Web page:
UBER shares have jumped 10% in the last week, as part of tech’s recent surge that was driven by Apple AAPL, Amazon AMZN, Zoom ZM, and others. The ride-hailing firm has been hammered by the coronavirus pandemic, yet investors might want to take a closer look at Uber before it reports its second-quarter financial results after the market closes on Thursday, August 6.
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Uber posted a smaller-than-expected loss in the first quarter. But its core rides businesses did not start to really take a hit until the middle of March. The firm noted that its rides unit tumbled 80% in April, as the pandemic halted travel.
Luckily, things have slowly started to return to normal since then. “Along with the surge in food delivery, we are encouraged by the early signs we are seeing in markets that are beginning to open back up,” CEO Dara Khosrowshahi said in prepared remarks.
Therefore, the second quarter likely marks the bottom for its ride-hailing business. On top of that, Uber has continued to take steps to cut costs where it can, which includes plans to lay off what amounts to roughly a quarter of its workforce. This is part of Khosrowshahi’s broader push to trim employees—not drivers, who are not technically employees—as well as move away from non-core businesses in order to become profitable.
The move toward profit has seen the company exit various Uber Eats markets. On top of that, Uber is re-evaluating cash-burning divisions such as autonomous driving and freight—as Tesla TSLA dives deeper into those futuristic spaces. Uber was working to become profitable by the end of fiscal 2020 prior to the pandemic, and its CEO told analysts that “disruption caused by Covid-19 will impact our timeline by a matter of quarters and not years.”
In a sign of focus, Uber announced in early July a $2.65 billion all-stock deal that will see it acquire Postmates. The move is projected to help Uber become the second-largest restaurant delivery service in the U.S. by market share, behind DoorDash and ahead of Grubhub GRUB.
The pandemic has helped expand the already-growing food and delivery business that has seen everyone from McDonald’s MCD to Walmart WMT go all-in on the space. One day after the Postmates announcement, Uber said that “users in select Latin American and Canadian cities can now order groceries through the Uber and Uber Eats apps.”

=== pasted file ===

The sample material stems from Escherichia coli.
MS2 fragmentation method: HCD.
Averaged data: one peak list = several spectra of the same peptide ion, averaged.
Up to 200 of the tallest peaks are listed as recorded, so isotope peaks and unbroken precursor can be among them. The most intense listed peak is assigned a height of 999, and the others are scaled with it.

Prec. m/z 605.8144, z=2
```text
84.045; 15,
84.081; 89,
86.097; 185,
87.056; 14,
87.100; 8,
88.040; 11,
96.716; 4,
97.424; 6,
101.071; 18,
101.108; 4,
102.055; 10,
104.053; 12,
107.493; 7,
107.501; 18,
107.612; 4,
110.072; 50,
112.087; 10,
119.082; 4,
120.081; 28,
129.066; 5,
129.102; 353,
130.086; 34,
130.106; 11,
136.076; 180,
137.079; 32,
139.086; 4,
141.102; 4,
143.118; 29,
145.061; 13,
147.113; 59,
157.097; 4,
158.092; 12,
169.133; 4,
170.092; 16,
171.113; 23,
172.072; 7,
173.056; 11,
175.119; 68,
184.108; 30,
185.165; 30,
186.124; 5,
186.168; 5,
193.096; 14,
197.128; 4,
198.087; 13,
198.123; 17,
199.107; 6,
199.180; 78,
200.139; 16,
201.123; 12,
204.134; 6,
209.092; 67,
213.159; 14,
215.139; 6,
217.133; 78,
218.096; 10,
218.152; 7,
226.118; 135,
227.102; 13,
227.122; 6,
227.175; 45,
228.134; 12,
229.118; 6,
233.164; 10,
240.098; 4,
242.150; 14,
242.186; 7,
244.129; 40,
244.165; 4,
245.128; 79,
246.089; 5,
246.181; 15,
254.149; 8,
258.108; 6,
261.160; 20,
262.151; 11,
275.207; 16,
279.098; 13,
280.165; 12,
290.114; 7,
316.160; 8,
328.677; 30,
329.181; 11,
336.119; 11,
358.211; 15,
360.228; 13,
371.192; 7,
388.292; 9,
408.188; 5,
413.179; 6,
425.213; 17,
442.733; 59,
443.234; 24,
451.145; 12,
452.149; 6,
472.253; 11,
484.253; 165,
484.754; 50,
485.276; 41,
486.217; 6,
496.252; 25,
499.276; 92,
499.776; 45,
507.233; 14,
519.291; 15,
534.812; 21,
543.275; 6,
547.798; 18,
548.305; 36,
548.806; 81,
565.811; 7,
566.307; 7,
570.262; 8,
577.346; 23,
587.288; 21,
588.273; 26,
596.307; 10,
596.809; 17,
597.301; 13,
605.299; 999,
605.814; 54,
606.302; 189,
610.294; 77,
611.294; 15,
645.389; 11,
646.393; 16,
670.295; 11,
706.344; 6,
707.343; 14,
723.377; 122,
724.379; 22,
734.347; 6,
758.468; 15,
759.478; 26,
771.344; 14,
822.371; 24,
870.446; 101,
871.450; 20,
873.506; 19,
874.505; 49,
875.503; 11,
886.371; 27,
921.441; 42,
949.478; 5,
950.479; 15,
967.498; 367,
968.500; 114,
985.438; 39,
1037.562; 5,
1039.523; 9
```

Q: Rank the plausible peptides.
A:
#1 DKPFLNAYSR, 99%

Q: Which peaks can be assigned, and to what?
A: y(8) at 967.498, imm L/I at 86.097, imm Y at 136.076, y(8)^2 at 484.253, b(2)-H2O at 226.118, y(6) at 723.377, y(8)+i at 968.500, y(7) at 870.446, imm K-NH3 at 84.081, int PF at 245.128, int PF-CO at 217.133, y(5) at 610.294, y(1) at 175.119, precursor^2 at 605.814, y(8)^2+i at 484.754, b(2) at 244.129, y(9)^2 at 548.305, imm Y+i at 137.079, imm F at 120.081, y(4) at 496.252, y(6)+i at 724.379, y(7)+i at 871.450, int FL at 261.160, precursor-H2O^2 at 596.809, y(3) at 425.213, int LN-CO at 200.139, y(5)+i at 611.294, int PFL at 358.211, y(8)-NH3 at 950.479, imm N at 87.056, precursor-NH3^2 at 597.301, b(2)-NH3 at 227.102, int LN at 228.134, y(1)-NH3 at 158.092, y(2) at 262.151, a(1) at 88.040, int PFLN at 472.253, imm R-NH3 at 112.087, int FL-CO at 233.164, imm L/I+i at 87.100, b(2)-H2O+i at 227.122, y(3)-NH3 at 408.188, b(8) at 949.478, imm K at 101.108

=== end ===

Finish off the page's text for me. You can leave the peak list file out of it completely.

Uber’s 48% climb from the market’s March 23 lows has topped rival Lyft’s LYFT 36%, but it has slightly lagged the broader tech space. This does, however, give Uber over 20% more room to run before it hits its highs.
Our Zacks estimates call for Uber’s adjusted Q2 loss to shrink from -$4.72 in the year-ago period all the way to -$0.78 per share. Peeking further ahead, Uber is expected to cut its fiscal year loss in half to come in at -$3.63 per share in 2020. The firm is projected to see this trend continue, with FY21’s adjusted loss projected to come in at -$1.68.
Meanwhile, the ride-hailing and food delivery firm’s Q2 revenue is projected to fall 31.5% from the prior-year quarter to come in at $2.17 billion. Uber’s Q3 revenue is only expected to slip by 19%.
Uber’s FY20 revenue is then projected to dip 10% to $12.74 billion. And investors might be pleased to note that its fiscal 2021 sales are expected to surge 50% above our current-year estimate to reach $19.07 billion.
What to expect?
Earnings: Analysts surveyed by FactSet on average expect Uber to post a loss of 81 cents a share, or nearly $1.4 billion, compared with the company’s whopping $5.2 billion loss in the same period last year. They expect an adjusted loss of 66 cents a share.
Revenue: Analysts on average expect revenue of $2.1 billion, compared with $3.16 billion of revenue in the year-ago quarter.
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